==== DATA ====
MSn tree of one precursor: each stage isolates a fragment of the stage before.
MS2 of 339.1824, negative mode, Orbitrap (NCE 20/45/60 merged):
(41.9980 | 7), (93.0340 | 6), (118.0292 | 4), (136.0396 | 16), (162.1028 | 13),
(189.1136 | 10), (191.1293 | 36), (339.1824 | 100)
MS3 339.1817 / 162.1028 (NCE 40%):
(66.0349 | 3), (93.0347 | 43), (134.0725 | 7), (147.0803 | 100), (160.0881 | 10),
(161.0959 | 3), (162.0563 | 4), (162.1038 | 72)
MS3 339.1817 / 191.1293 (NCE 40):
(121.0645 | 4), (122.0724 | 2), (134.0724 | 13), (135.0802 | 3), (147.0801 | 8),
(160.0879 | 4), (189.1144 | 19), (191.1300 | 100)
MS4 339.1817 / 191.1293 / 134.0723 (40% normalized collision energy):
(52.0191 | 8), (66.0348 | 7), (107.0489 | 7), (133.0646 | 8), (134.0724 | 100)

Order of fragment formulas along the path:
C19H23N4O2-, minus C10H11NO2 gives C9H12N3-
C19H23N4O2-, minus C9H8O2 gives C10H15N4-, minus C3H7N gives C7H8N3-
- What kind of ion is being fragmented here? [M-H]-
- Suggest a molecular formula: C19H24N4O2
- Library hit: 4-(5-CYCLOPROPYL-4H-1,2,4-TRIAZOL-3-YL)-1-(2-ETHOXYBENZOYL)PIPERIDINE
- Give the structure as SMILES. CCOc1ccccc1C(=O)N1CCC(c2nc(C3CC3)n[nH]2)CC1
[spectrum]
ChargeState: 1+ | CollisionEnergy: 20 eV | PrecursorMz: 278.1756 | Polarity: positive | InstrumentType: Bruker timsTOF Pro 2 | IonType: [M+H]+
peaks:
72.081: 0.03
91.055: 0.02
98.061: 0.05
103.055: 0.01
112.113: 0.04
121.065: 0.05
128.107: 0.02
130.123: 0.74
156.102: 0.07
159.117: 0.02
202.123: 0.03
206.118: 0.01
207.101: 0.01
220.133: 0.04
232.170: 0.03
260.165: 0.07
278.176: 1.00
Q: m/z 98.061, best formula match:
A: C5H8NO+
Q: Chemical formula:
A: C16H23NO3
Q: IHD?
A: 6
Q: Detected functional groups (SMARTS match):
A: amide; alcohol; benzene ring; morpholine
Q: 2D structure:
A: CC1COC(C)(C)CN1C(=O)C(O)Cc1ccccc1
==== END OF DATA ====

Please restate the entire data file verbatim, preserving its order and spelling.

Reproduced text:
MSn tree of one precursor: each stage isolates a fragment of the stage before.
MS2 of 339.1824, negative mode, Orbitrap (NCE 20/45/60 merged):
(41.9980 | 7), (93.0340 | 6), (118.0292 | 4), (136.0396 | 16), (162.1028 | 13),
(189.1136 | 10), (191.1293 | 36), (339.1824 | 100)
MS3 339.1817 / 162.1028 (NCE 40%):
(66.0349 | 3), (93.0347 | 43), (134.0725 | 7), (147.0803 | 100), (160.0881 | 10),
(161.0959 | 3), (162.0563 | 4), (162.1038 | 72)
MS3 339.1817 / 191.1293 (NCE 40):
(121.0645 | 4), (122.0724 | 2), (134.0724 | 13), (135.0802 | 3), (147.0801 | 8),
(160.0879 | 4), (189.1144 | 19), (191.1300 | 100)
MS4 339.1817 / 191.1293 / 134.0723 (40% normalized collision energy):
(52.0191 | 8), (66.0348 | 7), (107.0489 | 7), (133.0646 | 8), (134.0724 | 100)

Order of fragment formulas along the path:
C19H23N4O2-, minus C10H11NO2 gives C9H12N3-
C19H23N4O2-, minus C9H8O2 gives C10H15N4-, minus C3H7N gives C7H8N3-
- What kind of ion is being fragmented here? [M-H]-
- Suggest a molecular formula: C19H24N4O2
- Library hit: 4-(5-CYCLOPROPYL-4H-1,2,4-TRIAZOL-3-YL)-1-(2-ETHOXYBENZOYL)PIPERIDINE
- Give the structure as SMILES. CCOc1ccccc1C(=O)N1CCC(c2nc(C3CC3)n[nH]2)CC1
[spectrum]
ChargeState: 1+ | CollisionEnergy: 20 eV | PrecursorMz: 278.1756 | Polarity: positive | InstrumentType: Bruker timsTOF Pro 2 | IonType: [M+H]+
peaks:
72.081: 0.03
91.055: 0.02
98.061: 0.05
103.055: 0.01
112.113: 0.04
121.065: 0.05
128.107: 0.02
130.123: 0.74
156.102: 0.07
159.117: 0.02
202.123: 0.03
206.118: 0.01
207.101: 0.01
220.133: 0.04
232.170: 0.03
260.165: 0.07
278.176: 1.00
Q: m/z 98.061, best formula match:
A: C5H8NO+
Q: Chemical formula:
A: C16H23NO3
Q: IHD?
A: 6
Q: Detected functional groups (SMARTS match):
A: amide; alcohol; benzene ring; morpholine
Q: 2D structure:
A: CC1COC(C)(C)CN1C(=O)C(O)Cc1ccccc1